Central New York Council for the Social Studies
2019 Annual Conference
TODAY'S SOCIAL STUDIES, TOMORROW'S CITIZENS
Strategies for Instruction That Matters
Tuesday, October 22, 2019
7:30am - 2:20pm
Carnegie Conference Center, 2nd Floor Driver's Village
Eric H. Schultz
Former White House Deputy Press Secretary and Special Advisor to President Obama
"Life Inside and After the White House: War Stories from Political Life"
It is a distinct pleasure and honor for CNYCSS to welcome Eric Schultz as this year’s featured keynote speaker. A native of Syracuse and a graduate of Jamesville-DeWitt High School, Mr. Schultz is a political operative with extensive experience in political communication - in Washington D.C. and beyond. Mr. Schultz has worked for many prominent democratic offices and campaigns, including Hillary Clinton’s NY Senatorial campaign and with Senator Schumer, developing his highly-effective legislative communications strategies. Politico notes that Schultz is “well-known among Washington reporters for his aggressive, behind-the-scenes approach.” Most impressively, Mr. Schultz served as a trusted adviser to the Obama White House, speaking on behalf of the administration on Air Force One and in the White House Briefing Room, and managing the proactive messaging strategies and news-of-the-day responses. Mr. Schultz was recognized as the chief strategist the White House turned to in order to navigate crisis situations. Mr. Schultz began working with President Obama in 2011 and continues to work for the former president to this day as the founder of The Schultz Group. Mr. Schultz is a frequent speaker at professional meetings and academic forums and was recently honored as Washington University’s Distinguished Alumni, where he graduated with a degree in Political Science.
We look forward to a morning of hearing Mr. Schultz’s reflection on political life and what light his “insider perspective” can shed on our understanding of the current political age. Mr. Schultz is eager to connect his experiences to the lessons he learned as a student of social studies, and to suggest some of the ways social studies educators can best prepare future citizens for the road that lies ahead. We expect this to be a lively and interactive conversation - you won’t want to miss it!
7:30am to 8:30am
8:35am to 9:40am
9:40am to 10:00am
10:00am to 10:50am
11:00am to 11:50am
12:00pm to 1:25pm
1:30pm to 2:20pm
Registration and Continental Breakfast
Please Visit Museum Row
Session A Presentations
Session B Presentations
Lunch; Brief Business Meeting and SED Update
Session C Presentations
A1: "What Should We Teach About the Treaty of Versailles?"
Professor John Langdon, LeMoyne CollegeIt’s been 100 years since the signing of the Treaty of Versailles. It forms an important part of the 20th century portions of both 10th and 11th grade courses. The conventional wisdom that the Treaty was a major contributor to the outbreak of the Second World War needs to be revisited. Let's look at the situation in which the Treaty was written and then examine its achievements and its shortcomings.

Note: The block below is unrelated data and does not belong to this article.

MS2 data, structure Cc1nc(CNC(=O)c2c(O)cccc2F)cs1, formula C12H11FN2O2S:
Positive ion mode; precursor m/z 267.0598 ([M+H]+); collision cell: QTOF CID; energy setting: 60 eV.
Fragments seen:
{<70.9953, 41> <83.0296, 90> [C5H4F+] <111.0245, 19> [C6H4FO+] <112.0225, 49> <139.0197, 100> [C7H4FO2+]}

A2: "Geography: Don’t Teach History Without It"
Timothy McDonnell, NY Geographic Alliance
Geography is an important piece of the Social Studies Framework, but it often doesn't get the emphasis required for student success. During this presentation, we will try out lessons on New York, U.S. and World History from a geographic perspective. We will try to answer questions like, "What does the growing season have to do with the Civil War?" and "How is the availability of natural resources related to the Industrial Revolution in Europe?" Teachers from all grade levels are welcome to attend.
A3: "Refugees, Immigrants, Executive Orders, Oh My!"
Beth A. Broadway and Olive Sephuma, The Center for New AmericansAfter a very brief history of the US Refugee Resettlement program, we will look at the current situation for refugees and immigrants in light of new federal policies and orders, then consider the impact on our communities, schools, and human suffering.
A4: "Root Systems, Hurricanes and Land Cultivation: Using Ecological Metaphors for Helping Students Navigate Mis- and
Whitney Phillips, The SI Newhouse School of Communications at Syracuse University
As we witness with our students, the “open terrain” of the digital age is grounds for both peril and promise for young thinkers. Drawing from the ecological metaphors featured in her forthcoming book You Are Here: A Field Guide for Navigating Network Pollution, Dr. Phillips will discuss strategies for addressing mis- and disinformation with students. She will also provide a set of practical tips instructors can use to encourage ethical self-reflection online.
B1: "What Should We Teach About Islam and the Islamic World?"
Professor John Langdon, LeMoyne College
For 6th, 9th and 10th grade teachers, Islam is a topic that is both enormously important and enormously controversial. This presentation suggests three areas of Islam that all world history courses should cover: The Islamic view of war and conquest, Islamic ethics and human rights, and Islam's attitudes toward other religions.
B2: "Turning Slacktivism into Activism in the Age of Social Media"
Dr. Nicole Waid, SUNY Oneonta